Rusty Grape Vineyard's Recession Red

2-18-14-Mixed-Bags-blog.jpg

I am a huge fan of Rusty Grape Vineyards. We stopped in for the first time about a month after they opened and, though we don’t go up as often as we’d like, every visit is a treat.

We’ve watched as Jeremy and Heather have slowly, steadily and thoughtfully grown a small winery-a passion really-into a place that turns out wood-fired pizzas leaning far more toward the way it’s made in Italy than in America. We’ve heard how the other fans of Rusty really appreciate the difference in the taste as compared to the heavy-crusted, topping-saturated, dripping with oil, ever-popular American version.

We’ve seen their seating expand. Originally the interior room where music is set up in the winter time was where wine was stored. I remember because when my folks came to visit Dec 2006, Jeremy took my mom’s husband, Ross, into that room to barrel-taste his Sangiovese. Ross loved Jeremy’s enthusiasm to share and his personal touch with the customers. To this day he remembers that and he lives in Bellingham.

We’ve enjoyed the expansion of the wines and how the quality has only improved with their wine knowledge. Honestly my favorite over the last year or more has been the Rosso Massimo and I think that’s because it’s blended with Sangiovese. The pepper on the nose, the full mouth feel, it’s just a wonderful wine. I also enjoy their Pinot Noir for its smokiness and the Wheelbarrow Red for the Cabernet Sauvignon it’s blended with. I love me a good Cab.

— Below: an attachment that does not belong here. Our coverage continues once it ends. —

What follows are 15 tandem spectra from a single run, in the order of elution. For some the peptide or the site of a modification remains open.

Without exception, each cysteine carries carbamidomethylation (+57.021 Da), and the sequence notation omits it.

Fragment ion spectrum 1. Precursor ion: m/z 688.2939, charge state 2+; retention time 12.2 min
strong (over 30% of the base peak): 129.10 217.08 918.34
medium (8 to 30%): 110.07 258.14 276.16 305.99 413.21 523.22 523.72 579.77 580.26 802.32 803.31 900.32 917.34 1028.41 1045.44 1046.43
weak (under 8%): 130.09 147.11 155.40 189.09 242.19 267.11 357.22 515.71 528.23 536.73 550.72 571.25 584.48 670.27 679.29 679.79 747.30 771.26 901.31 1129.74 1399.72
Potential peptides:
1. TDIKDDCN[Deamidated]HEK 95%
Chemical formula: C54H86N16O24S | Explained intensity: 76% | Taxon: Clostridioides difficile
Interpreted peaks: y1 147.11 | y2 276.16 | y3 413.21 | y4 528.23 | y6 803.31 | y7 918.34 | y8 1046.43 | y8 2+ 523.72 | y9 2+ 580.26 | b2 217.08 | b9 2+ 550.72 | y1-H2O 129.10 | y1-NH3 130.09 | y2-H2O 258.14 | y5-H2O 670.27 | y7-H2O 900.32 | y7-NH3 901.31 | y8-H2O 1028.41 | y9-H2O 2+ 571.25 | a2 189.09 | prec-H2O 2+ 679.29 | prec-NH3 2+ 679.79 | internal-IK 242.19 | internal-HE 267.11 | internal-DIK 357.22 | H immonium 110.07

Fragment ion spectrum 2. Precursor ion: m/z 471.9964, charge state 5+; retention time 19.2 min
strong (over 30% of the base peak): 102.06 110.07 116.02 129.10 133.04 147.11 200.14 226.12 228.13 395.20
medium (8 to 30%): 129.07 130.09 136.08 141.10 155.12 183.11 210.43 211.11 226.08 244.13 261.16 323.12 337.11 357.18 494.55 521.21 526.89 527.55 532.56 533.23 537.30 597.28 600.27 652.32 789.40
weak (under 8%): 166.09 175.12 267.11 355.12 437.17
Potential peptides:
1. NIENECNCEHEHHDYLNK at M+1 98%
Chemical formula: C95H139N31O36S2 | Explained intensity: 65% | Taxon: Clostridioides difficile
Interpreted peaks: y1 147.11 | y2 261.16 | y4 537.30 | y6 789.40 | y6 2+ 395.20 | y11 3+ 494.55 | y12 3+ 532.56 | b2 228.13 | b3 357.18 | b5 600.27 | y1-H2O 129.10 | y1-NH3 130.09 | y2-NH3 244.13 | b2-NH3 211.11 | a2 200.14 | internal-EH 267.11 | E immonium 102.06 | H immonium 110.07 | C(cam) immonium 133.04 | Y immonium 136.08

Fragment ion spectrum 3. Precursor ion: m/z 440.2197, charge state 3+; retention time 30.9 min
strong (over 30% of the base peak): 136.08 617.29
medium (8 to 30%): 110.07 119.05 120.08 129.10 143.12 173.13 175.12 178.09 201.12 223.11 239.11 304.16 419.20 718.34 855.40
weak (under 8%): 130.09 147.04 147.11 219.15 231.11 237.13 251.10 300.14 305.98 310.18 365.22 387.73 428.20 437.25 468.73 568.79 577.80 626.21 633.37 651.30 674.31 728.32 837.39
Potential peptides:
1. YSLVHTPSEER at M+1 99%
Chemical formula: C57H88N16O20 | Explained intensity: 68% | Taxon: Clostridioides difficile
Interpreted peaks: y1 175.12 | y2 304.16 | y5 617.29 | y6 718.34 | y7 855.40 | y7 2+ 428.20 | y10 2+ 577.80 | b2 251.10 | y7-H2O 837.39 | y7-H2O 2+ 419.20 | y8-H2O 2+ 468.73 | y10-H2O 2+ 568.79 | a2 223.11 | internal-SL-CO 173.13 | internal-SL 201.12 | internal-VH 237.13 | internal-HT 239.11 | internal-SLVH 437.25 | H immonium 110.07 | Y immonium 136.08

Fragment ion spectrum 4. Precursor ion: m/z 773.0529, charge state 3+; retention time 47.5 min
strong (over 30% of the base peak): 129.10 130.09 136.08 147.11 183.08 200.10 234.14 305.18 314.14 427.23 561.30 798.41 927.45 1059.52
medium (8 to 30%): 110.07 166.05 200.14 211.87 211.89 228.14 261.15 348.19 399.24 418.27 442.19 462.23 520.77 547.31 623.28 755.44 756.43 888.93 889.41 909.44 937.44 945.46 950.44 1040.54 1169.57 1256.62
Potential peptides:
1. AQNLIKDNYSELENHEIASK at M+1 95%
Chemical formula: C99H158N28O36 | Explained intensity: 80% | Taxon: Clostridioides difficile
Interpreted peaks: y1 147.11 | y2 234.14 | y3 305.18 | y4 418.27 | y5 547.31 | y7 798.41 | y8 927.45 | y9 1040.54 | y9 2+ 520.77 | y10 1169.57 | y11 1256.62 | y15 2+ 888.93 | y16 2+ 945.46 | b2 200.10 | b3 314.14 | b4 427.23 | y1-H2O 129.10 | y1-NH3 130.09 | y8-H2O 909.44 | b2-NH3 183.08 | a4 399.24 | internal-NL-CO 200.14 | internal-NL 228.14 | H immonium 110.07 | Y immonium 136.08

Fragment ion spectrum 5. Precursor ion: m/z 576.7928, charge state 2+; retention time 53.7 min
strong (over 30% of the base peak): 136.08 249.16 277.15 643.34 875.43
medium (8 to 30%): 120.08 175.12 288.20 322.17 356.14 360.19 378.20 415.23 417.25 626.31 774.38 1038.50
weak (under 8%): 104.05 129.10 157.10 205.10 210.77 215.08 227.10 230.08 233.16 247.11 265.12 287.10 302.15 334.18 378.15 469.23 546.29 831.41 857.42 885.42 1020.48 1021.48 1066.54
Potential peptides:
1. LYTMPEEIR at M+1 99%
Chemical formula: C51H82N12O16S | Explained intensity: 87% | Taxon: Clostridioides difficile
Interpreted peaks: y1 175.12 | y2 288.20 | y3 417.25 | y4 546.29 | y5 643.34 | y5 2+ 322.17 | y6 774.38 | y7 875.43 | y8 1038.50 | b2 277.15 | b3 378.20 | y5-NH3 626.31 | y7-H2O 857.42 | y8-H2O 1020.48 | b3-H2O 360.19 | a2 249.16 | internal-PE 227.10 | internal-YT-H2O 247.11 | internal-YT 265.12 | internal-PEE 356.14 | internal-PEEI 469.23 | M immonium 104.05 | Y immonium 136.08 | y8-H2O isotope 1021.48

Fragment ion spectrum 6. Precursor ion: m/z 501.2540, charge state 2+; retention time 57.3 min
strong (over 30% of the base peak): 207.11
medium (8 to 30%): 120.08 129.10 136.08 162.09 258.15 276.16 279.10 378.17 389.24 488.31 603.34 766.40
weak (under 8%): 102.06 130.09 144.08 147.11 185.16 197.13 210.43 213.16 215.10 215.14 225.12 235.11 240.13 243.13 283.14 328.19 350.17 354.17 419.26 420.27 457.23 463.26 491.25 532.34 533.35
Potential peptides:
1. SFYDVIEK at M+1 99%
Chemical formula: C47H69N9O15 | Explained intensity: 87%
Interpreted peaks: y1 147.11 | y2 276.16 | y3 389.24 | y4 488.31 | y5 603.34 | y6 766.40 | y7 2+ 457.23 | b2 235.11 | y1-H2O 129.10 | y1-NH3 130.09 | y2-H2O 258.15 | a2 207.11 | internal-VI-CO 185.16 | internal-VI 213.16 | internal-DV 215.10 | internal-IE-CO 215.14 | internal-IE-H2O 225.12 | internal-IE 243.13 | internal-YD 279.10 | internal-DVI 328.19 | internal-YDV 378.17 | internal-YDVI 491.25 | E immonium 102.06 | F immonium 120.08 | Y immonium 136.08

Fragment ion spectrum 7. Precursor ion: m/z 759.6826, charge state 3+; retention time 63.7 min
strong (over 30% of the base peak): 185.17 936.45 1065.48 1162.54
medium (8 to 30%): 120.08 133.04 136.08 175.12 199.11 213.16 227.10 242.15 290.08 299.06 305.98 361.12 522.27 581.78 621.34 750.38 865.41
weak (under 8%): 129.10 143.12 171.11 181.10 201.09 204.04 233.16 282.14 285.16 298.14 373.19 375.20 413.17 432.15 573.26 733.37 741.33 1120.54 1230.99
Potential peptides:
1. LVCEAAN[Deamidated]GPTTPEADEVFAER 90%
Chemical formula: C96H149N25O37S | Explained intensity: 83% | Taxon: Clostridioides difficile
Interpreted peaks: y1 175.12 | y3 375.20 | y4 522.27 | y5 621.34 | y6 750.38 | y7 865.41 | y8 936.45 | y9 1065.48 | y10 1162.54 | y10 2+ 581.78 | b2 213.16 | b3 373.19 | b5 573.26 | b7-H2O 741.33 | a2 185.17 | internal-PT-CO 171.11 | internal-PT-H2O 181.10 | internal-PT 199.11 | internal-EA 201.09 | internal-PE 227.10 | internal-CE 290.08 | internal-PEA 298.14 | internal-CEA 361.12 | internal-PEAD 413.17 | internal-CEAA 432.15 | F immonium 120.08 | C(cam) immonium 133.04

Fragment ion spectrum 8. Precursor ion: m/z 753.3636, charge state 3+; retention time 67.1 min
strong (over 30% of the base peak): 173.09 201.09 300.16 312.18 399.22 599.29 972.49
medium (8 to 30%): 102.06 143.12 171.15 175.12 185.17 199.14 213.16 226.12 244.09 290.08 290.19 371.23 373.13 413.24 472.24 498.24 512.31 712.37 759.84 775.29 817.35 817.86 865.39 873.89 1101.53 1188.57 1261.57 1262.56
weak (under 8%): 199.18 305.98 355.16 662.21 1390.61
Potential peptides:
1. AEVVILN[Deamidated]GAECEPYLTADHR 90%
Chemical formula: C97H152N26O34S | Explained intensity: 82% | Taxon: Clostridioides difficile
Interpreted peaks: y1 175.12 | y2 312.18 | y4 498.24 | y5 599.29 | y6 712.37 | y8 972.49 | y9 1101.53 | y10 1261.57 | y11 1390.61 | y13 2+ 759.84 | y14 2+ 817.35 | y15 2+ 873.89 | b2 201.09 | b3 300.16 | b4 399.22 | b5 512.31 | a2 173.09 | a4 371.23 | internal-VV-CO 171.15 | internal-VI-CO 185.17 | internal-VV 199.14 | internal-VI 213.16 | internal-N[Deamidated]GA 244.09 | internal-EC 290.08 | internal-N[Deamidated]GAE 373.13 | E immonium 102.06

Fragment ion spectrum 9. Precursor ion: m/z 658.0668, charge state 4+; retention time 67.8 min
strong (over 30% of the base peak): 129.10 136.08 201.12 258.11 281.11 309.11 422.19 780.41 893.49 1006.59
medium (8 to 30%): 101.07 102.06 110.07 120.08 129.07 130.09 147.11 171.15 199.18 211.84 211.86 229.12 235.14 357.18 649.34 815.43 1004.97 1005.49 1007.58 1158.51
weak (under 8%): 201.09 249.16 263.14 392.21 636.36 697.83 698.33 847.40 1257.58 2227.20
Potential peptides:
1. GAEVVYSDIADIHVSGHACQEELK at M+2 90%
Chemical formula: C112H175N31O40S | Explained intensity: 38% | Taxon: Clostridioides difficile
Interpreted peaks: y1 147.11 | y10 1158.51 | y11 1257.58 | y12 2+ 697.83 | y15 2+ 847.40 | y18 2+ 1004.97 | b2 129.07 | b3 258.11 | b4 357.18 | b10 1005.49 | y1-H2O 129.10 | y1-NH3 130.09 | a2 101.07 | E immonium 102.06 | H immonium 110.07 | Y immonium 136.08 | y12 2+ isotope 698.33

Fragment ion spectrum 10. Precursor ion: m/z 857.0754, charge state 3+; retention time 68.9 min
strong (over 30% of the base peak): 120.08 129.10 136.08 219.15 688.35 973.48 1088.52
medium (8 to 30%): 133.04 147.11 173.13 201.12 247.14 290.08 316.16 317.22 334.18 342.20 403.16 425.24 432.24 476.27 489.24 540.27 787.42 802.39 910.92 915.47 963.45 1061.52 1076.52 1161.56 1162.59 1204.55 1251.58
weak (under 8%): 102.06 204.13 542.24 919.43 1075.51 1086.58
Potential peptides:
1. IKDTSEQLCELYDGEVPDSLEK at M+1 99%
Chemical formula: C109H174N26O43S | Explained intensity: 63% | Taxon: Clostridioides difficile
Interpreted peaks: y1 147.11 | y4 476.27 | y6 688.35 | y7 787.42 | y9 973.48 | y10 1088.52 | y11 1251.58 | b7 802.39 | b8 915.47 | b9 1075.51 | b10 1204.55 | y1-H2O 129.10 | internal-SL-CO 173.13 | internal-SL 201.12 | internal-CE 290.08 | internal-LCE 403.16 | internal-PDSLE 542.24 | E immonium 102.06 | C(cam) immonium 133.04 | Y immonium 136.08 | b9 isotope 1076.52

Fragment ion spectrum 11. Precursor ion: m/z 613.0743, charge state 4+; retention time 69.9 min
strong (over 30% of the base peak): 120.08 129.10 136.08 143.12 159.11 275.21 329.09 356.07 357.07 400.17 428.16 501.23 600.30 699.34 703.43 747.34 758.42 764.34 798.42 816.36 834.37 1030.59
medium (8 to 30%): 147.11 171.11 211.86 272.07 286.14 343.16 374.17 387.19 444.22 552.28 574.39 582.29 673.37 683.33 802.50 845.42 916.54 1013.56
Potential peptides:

We recently snagged a bottle of their Recession Red, though. I say that because I’m not sure it’s actually available yet but it has leather on the nose with black cherry, some spice and a vanilla finish. I picked up a bottle when I was feeling sorry for myself because my husband worked a double shift on Valentine’s Day. It paired very well with the appetizer plate we had the next night but it’s a great wine for Italian food…pizza, spaghetti. The Recession Red is Rusty’s version of their value table wine so that makes sense. When it’s available to the general public (which might be now?), it’s certainly worth picking up a couple bottles. One of those versatile wines that can be sipped but doesn’t lose itself with food.